Project Team

Resia Pretorius, PhD, Distinguished Professor and Department Head of Physiological Sciences, Stellenbosch University, South Africa

Massimo Nunes, PhD student, Master of Science, Stellenbosch University

Tom Usher, PhD student, Master of Science, Stellenbosch University

Amy Proal, PhD, President/Microbiologist, PolyBio Research Foundation

Project summary: 

Project lead Dr. Resia Pretorius

A study employing advanced fluorescence microscopy to determine if fibrinaliod microclots isolated from Long COVID and ME/CFS blood contain bacterial biofilm. Specific fluorescent markers are being used to determine if identified biofilm co-localizes with fibrinaloid areas in the microclots. The project team will also develop novel high-throughput methods for quantifying biofilm microclot detection via their lab’s newly-acquired Metasystems device that produces extremely high-quality images. The study is running in parallel with this PolyBio-supported project that is using sequencing technologies to search for pathogens and their proteins in Long COVID microclots.

Project Background:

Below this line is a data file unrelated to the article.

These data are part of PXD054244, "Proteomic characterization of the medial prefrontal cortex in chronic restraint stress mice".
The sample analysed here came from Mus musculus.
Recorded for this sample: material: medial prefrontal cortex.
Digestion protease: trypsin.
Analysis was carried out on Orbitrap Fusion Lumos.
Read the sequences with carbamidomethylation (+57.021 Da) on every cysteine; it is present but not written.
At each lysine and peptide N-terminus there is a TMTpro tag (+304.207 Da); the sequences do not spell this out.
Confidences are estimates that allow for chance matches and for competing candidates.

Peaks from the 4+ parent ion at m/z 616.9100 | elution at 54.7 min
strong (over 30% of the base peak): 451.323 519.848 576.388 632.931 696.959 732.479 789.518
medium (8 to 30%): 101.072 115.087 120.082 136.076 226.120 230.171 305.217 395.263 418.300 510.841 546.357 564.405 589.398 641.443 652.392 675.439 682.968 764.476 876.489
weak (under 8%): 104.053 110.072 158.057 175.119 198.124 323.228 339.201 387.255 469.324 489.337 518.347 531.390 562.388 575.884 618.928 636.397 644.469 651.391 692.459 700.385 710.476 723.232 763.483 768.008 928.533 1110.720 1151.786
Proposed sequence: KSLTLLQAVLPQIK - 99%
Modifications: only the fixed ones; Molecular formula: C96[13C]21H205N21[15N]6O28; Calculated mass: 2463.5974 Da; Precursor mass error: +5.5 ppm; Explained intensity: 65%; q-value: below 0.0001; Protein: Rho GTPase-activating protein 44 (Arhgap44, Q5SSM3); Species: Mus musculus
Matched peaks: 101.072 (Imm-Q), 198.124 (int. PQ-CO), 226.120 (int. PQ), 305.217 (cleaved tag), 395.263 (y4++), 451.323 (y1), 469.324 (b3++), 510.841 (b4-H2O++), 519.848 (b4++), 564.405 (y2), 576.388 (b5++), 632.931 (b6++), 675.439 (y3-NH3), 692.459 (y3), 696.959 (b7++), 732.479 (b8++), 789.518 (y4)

When bacteria drive chronic disease processes, they often do so by acting together. Disease-driving bacteria can form into biofilm: clusters of bacteria that are attached to each other and embedded into a self-produced matrix. The protective matrix allows the biofilm bacteria to be more resilient in the face of the human immune system, antibiotics, and other treatments. Interestingly, fibrin – a main component of Long COVID and ME/CFS microclots – is also an important substance found in the biofilm protective matrix. This suggests that the fibrin portion of Long COVID and ME/CFS microclots might contain bacterial biofilm. Indeed some Long COVID and. ME/CFS patients report that taking antifibrinolytic supplements such as nattokinase helps with symptoms that may be related to microclot burden. These same antifibrionolytic supplements have also been shown to target and break up bacterial biofilm. It follows that analysis of Long COVID and ME/CFS microclots for the presence of bacterial biofilm could provide another important clue about their structure. The project should help determine the extent to which biofilm disrupting drugs/supplements could be used in Long COVID clinical trials aimed at microclot disruption.